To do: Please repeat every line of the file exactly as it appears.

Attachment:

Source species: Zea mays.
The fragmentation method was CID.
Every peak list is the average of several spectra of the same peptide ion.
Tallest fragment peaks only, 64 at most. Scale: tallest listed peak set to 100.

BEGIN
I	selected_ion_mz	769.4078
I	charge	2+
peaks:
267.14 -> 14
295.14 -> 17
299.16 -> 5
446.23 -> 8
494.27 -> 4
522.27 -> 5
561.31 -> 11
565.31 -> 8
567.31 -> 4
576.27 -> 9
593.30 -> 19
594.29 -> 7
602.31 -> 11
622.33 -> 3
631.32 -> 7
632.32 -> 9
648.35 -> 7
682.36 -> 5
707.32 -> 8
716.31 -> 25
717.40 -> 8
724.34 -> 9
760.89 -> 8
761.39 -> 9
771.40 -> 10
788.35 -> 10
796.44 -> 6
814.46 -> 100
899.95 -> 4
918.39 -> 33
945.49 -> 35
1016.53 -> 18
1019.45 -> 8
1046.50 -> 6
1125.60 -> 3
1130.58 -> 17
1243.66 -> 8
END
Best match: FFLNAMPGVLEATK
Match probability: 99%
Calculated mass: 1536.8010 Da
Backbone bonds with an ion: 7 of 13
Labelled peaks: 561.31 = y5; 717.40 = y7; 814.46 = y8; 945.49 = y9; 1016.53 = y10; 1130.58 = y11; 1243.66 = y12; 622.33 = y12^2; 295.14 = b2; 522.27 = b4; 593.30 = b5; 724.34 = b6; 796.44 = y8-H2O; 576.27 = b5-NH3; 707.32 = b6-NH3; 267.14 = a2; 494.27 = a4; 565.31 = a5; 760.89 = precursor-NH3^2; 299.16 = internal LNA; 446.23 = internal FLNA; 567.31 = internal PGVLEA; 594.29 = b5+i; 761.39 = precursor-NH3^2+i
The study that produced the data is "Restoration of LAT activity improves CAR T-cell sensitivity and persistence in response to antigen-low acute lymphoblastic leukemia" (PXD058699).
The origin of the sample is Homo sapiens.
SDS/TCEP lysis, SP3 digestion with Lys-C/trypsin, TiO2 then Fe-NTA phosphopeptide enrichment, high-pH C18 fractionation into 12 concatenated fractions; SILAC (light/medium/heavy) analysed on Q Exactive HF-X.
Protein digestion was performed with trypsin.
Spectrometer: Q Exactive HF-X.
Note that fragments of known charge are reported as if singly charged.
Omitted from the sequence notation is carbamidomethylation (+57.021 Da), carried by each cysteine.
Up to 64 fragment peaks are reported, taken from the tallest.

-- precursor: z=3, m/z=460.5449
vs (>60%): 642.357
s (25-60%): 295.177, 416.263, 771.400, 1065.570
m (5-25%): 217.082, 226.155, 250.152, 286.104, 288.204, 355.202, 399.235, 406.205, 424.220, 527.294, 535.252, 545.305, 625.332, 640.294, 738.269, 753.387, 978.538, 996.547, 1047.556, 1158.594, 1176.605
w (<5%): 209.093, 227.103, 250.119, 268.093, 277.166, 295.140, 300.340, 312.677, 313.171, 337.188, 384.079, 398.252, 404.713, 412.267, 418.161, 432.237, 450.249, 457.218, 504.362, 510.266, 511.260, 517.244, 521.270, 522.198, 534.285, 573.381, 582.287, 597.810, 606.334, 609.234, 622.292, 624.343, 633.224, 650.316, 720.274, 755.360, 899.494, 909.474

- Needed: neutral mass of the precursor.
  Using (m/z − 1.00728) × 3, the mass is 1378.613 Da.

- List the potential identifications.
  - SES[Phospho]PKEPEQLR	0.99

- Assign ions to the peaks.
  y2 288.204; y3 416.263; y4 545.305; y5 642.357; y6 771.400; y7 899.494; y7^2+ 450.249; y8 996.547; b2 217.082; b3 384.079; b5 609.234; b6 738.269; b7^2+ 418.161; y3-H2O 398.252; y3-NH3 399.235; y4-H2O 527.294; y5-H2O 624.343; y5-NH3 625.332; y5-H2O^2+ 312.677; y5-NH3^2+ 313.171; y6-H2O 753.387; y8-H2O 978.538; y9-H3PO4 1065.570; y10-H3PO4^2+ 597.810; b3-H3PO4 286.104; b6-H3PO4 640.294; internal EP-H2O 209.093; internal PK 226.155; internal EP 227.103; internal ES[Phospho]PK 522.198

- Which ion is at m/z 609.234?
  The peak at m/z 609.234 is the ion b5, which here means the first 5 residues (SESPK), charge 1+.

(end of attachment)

Source species: Zea mays.
The fragmentation method was CID.
Every peak list is the average of several spectra of the same peptide ion.
Tallest fragment peaks only, 64 at most. Scale: tallest listed peak set to 100.

BEGIN
I	selected_ion_mz	769.4078
I	charge	2+
peaks:
267.14 -> 14
295.14 -> 17
299.16 -> 5
446.23 -> 8
494.27 -> 4
522.27 -> 5
561.31 -> 11
565.31 -> 8
567.31 -> 4
576.27 -> 9
593.30 -> 19
594.29 -> 7
602.31 -> 11
622.33 -> 3
631.32 -> 7
632.32 -> 9
648.35 -> 7
682.36 -> 5
707.32 -> 8
716.31 -> 25
717.40 -> 8
724.34 -> 9
760.89 -> 8
761.39 -> 9
771.40 -> 10
788.35 -> 10
796.44 -> 6
814.46 -> 100
899.95 -> 4
918.39 -> 33
945.49 -> 35
1016.53 -> 18
1019.45 -> 8
1046.50 -> 6
1125.60 -> 3
1130.58 -> 17
1243.66 -> 8
END
Best match: FFLNAMPGVLEATK
Match probability: 99%
Calculated mass: 1536.8010 Da
Backbone bonds with an ion: 7 of 13
Labelled peaks: 561.31 = y5; 717.40 = y7; 814.46 = y8; 945.49 = y9; 1016.53 = y10; 1130.58 = y11; 1243.66 = y12; 622.33 = y12^2; 295.14 = b2; 522.27 = b4; 593.30 = b5; 724.34 = b6; 796.44 = y8-H2O; 576.27 = b5-NH3; 707.32 = b6-NH3; 267.14 = a2; 494.27 = a4; 565.31 = a5; 760.89 = precursor-NH3^2; 299.16 = internal LNA; 446.23 = internal FLNA; 567.31 = internal PGVLEA; 594.29 = b5+i; 761.39 = precursor-NH3^2+i
The study that produced the data is "Restoration of LAT activity improves CAR T-cell sensitivity and persistence in response to antigen-low acute lymphoblastic leukemia" (PXD058699).
The origin of the sample is Homo sapiens.
SDS/TCEP lysis, SP3 digestion with Lys-C/trypsin, TiO2 then Fe-NTA phosphopeptide enrichment, high-pH C18 fractionation into 12 concatenated fractions; SILAC (light/medium/heavy) analysed on Q Exactive HF-X.
Protein digestion was performed with trypsin.
Spectrometer: Q Exactive HF-X.
Note that fragments of known charge are reported as if singly charged.
Omitted from the sequence notation is carbamidomethylation (+57.021 Da), carried by each cysteine.
Up to 64 fragment peaks are reported, taken from the tallest.

-- precursor: z=3, m/z=460.5449
vs (>60%): 642.357
s (25-60%): 295.177, 416.263, 771.400, 1065.570
m (5-25%): 217.082, 226.155, 250.152, 286.104, 288.204, 355.202, 399.235, 406.205, 424.220, 527.294, 535.252, 545.305, 625.332, 640.294, 738.269, 753.387, 978.538, 996.547, 1047.556, 1158.594, 1176.605
w (<5%): 209.093, 227.103, 250.119, 268.093, 277.166, 295.140, 300.340, 312.677, 313.171, 337.188, 384.079, 398.252, 404.713, 412.267, 418.161, 432.237, 450.249, 457.218, 504.362, 510.266, 511.260, 517.244, 521.270, 522.198, 534.285, 573.381, 582.287, 597.810, 606.334, 609.234, 622.292, 624.343, 633.224, 650.316, 720.274, 755.360, 899.494, 909.474

- Needed: neutral mass of the precursor.
  Using (m/z − 1.00728) × 3, the mass is 1378.613 Da.

- List the potential identifications.
  - SES[Phospho]PKEPEQLR	0.99

- Assign ions to the peaks.
  y2 288.204; y3 416.263; y4 545.305; y5 642.357; y6 771.400; y7 899.494; y7^2+ 450.249; y8 996.547; b2 217.082; b3 384.079; b5 609.234; b6 738.269; b7^2+ 418.161; y3-H2O 398.252; y3-NH3 399.235; y4-H2O 527.294; y5-H2O 624.343; y5-NH3 625.332; y5-H2O^2+ 312.677; y5-NH3^2+ 313.171; y6-H2O 753.387; y8-H2O 978.538; y9-H3PO4 1065.570; y10-H3PO4^2+ 597.810; b3-H3PO4 286.104; b6-H3PO4 640.294; internal EP-H2O 209.093; internal PK 226.155; internal EP 227.103; internal ES[Phospho]PK 522.198

- Which ion is at m/z 609.234?
  The peak at m/z 609.234 is the ion b5, which here means the first 5 residues (SESPK), charge 1+.